The Finance Ministry seek to push the thorny issue of finding a compromise on reduced VAT for first homes to the next government after the European Commission’s latest warning against Cyprus over the discount.
The European Commission has given legislators until 15 February to approve relative legislation aligned with the EU directives on housing incentives, but the government has asked for an extension.
News site Stockwatch quotes a government source confirming that Nicosia has asked for more time due to next month’s elections.
President Nicos Anastasiades’ administration will step down at the end of February, following the 5 and 12 February elections. The new government will be sworn in on 1 March.
The EU directive dictates that member states introduce legislation of 5% VAT on homes up to 140 square metres.
In Cyprus, the reduced rate of 5% VAT applies for homes up to 200 sqm of buildable area.
The European Union directive to reduce the size of homes entitled to a lower 5% VAT had parliament and real estate stakeholders in an uproar, as they claimed it would endanger the recovery of the construction sector and the wider economy.
MPs have proven less than willing to introduce the legislation, as Cypriot houses are traditionally bigger than the directive indicates.
They have been calling for the government to convince Brussels to cut Cyprus slack, as the directive would impact young couples’ ability to buy their first home.
A Finance Ministry bill has lingered in the House for months, despite the cabinet already agreeing to the directive.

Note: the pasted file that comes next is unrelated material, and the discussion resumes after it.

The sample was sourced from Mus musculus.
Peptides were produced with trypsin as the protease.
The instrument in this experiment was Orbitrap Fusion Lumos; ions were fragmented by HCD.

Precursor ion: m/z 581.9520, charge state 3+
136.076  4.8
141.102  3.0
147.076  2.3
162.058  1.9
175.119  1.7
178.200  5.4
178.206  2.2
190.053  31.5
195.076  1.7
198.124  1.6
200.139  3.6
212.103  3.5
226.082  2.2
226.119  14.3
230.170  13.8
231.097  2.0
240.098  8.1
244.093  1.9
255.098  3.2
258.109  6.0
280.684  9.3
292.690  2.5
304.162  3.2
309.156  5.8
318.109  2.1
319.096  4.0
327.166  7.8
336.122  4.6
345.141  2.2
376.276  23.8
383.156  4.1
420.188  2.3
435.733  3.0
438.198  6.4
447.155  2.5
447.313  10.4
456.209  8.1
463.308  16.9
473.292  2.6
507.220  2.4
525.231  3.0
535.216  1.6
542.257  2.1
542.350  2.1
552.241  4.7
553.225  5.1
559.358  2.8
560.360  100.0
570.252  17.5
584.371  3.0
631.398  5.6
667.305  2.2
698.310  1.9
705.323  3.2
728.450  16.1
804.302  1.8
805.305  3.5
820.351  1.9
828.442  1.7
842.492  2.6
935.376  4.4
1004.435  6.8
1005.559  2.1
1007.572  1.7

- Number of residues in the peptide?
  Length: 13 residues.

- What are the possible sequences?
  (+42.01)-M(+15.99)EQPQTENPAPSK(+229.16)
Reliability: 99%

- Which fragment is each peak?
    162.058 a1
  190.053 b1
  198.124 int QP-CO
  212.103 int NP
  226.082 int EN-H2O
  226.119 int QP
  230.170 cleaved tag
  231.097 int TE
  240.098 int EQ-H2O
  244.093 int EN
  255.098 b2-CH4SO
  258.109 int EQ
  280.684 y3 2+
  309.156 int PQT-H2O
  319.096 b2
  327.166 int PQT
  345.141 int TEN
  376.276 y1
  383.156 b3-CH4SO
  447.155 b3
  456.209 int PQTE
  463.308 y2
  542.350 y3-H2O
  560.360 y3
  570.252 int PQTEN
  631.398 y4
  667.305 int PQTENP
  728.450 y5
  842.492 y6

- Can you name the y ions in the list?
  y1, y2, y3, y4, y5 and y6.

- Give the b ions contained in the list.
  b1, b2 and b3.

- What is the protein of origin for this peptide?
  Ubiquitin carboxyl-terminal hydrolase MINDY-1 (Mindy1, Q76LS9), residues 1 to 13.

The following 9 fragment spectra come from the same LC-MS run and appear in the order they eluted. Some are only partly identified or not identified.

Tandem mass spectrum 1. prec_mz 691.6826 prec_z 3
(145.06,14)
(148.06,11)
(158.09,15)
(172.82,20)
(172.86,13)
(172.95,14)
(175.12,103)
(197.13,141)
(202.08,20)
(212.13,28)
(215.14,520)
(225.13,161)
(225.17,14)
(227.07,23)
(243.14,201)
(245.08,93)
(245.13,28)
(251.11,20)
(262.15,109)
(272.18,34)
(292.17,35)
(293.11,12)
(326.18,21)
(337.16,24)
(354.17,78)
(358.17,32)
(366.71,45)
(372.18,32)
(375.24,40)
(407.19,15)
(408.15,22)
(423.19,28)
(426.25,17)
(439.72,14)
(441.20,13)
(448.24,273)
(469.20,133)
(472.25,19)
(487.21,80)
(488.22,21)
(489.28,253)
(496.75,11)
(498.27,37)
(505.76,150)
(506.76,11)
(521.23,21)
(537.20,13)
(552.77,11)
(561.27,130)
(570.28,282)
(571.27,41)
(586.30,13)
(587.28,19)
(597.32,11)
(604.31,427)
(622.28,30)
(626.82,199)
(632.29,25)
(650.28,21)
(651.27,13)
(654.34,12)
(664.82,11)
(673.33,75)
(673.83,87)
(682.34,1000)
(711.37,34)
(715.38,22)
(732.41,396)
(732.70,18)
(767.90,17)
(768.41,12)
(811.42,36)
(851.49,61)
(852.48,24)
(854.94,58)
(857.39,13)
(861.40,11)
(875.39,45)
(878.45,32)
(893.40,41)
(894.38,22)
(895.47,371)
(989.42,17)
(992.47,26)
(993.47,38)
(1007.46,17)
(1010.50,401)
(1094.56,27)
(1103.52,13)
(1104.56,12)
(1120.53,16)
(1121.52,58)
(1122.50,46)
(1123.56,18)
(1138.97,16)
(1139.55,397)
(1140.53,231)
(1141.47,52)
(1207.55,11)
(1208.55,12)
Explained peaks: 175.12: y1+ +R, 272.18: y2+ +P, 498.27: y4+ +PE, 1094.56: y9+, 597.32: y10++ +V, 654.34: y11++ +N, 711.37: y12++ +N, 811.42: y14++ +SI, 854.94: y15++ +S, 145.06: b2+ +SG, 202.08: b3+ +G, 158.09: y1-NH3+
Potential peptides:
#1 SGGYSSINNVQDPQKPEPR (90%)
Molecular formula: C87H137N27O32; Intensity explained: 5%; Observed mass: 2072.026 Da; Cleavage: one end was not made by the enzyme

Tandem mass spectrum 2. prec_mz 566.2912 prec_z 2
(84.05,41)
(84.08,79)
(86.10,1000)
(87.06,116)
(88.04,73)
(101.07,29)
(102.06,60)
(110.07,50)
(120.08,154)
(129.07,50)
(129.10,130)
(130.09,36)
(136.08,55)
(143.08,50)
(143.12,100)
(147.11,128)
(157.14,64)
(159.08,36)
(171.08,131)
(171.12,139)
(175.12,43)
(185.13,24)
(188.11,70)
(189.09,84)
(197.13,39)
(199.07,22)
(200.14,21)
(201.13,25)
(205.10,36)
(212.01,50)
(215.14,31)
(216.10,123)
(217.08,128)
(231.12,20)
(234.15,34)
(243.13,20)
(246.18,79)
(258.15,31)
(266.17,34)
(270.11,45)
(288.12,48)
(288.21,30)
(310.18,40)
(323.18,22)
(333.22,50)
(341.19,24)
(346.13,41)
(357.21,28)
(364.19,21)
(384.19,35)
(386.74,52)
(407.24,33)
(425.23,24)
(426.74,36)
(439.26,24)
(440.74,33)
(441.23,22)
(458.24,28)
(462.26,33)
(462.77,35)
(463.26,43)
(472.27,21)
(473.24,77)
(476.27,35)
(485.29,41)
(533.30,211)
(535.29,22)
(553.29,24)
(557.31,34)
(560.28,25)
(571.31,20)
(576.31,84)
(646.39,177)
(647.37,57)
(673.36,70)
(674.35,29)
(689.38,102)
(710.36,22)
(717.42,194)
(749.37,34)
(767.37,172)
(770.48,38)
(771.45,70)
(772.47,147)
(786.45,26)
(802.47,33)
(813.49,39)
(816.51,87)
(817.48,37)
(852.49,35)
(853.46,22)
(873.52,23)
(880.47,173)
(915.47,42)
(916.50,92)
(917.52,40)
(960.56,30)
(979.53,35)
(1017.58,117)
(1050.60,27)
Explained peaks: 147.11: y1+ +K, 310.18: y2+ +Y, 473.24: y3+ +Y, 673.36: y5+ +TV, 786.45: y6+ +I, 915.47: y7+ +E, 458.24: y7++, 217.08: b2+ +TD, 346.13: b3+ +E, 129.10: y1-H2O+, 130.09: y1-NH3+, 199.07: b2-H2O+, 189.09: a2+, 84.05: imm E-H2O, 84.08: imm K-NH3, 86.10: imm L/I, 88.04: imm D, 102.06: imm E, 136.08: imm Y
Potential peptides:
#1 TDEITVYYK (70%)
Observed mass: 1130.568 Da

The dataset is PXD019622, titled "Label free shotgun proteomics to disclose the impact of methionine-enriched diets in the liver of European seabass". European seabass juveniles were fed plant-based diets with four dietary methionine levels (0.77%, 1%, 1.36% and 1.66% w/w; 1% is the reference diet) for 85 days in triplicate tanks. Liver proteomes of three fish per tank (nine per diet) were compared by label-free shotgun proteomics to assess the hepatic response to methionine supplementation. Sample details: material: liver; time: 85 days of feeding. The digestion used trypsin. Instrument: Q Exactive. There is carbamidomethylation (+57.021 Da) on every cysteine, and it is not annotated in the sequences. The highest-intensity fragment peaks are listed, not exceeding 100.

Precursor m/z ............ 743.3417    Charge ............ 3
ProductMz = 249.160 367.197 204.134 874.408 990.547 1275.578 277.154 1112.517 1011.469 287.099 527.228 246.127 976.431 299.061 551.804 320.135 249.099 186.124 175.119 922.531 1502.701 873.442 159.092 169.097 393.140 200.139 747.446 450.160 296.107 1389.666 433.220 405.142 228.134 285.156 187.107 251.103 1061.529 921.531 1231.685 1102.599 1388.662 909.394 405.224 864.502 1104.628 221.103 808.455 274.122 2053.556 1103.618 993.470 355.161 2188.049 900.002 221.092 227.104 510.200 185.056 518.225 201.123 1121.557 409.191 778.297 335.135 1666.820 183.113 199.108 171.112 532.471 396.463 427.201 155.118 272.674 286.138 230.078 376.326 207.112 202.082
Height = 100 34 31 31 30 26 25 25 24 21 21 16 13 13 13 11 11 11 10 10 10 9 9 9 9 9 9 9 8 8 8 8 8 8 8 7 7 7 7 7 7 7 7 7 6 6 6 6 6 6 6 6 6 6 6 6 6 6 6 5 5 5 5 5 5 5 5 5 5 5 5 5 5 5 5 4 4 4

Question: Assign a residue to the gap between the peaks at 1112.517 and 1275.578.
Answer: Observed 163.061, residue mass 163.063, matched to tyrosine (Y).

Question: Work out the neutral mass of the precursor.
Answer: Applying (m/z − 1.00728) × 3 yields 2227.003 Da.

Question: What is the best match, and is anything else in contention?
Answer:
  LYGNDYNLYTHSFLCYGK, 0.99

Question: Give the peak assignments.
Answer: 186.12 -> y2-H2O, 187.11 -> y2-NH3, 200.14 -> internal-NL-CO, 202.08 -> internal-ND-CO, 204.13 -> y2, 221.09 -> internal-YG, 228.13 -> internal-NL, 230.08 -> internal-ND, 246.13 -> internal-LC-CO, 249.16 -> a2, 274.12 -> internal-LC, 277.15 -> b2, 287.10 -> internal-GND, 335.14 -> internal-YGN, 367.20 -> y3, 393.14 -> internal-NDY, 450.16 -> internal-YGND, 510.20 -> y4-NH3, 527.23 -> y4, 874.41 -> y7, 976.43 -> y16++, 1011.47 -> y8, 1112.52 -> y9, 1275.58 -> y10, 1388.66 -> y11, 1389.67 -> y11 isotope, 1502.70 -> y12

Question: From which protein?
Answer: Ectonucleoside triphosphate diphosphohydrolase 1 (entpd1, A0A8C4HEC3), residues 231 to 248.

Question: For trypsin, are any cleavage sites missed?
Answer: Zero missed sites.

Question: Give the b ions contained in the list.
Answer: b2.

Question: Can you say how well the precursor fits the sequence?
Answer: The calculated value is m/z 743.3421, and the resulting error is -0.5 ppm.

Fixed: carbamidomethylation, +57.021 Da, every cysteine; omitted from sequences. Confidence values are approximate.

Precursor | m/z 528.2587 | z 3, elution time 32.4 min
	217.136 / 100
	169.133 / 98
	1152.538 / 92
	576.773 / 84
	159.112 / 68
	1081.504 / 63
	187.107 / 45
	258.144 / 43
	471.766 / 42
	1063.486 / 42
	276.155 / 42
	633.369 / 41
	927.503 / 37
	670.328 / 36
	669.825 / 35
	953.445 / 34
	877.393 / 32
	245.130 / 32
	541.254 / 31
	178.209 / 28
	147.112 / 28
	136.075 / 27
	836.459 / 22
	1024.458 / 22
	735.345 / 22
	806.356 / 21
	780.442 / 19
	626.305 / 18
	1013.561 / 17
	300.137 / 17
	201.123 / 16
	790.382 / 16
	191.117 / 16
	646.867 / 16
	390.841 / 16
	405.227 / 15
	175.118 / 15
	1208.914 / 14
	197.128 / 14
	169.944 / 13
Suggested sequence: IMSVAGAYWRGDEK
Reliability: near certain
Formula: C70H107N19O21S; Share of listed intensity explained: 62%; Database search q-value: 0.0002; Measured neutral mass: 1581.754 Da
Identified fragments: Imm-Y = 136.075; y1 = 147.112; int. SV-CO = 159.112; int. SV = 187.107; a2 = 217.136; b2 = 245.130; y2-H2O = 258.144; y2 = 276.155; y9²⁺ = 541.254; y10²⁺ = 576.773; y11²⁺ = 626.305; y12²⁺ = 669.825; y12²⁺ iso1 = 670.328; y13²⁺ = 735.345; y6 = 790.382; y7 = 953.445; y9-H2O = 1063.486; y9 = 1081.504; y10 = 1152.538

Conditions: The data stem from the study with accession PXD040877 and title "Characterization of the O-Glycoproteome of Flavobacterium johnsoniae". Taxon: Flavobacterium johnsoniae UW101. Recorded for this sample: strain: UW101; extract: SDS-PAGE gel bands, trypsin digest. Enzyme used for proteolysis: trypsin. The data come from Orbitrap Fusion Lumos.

According to the bill, a home of more than 170 sqm will get the standard 19% VAT for every square metre over the limit.
But a home covering over 220 square metres would not be eligible for the lower VAT rate of 5% and instead incur 19% for the whole project.
Currently, this is applicable for homes over 275 square metres.
For flats, only the first 90 square metres of an apartment covering 110 sqm will be taxed at 5% VAT.
The government prepared the above bill as a compromise, as the directive allows states to employ a reduced VAT rate on homes if this serves social policy, such as promoting affordable housing.
Cyprus could be slapped with sanctions by Brussels, as an infringement procedure was launched against the Republic in the summer of 2021.
The Commission sent a warning letter in early December, giving the island until 15 February to usher in the bill.
The EU has argued that it has evidence indicating the government did not use what is considered a social contingency measure in a targeted manner.
In the warning letter, the European Commission stated clearly that third-country nationals eyeing a Cypriot passport through its now-defunct Citizenship for Investment scheme have benefited from the measure.
Nicosia is also under the microscope after an Audit Office report claimed the current legislation was abused by foreign investors eyeing a golden passport, costing the state millions in unpaid taxes.
Based on the findings, the Republic had revenue losses of €200 mln from foreign investors who were naturalised as Cypriots.
Foreign investors eyeing a Cypriot passport took advantage of loopholes when buying luxury apartments, getting away with the lower 5% VAT clause.
MPs argue the government proposal does not cover people looking to buy their first home, while the main opposition party AKEL and the Greens have tabled their proposals.
Green MP Stavros Papadouris tabled a bill that sees a reduced 5% VAT applied for the first 180 sqm of a house that does not exceed 220 sqm, with a maximum building cost of €300,000, the end value of €450,000.
AKEL’s proposal grants a reduced VAT based on the value of the residence but also an exemption from this for mansions and luxury homes.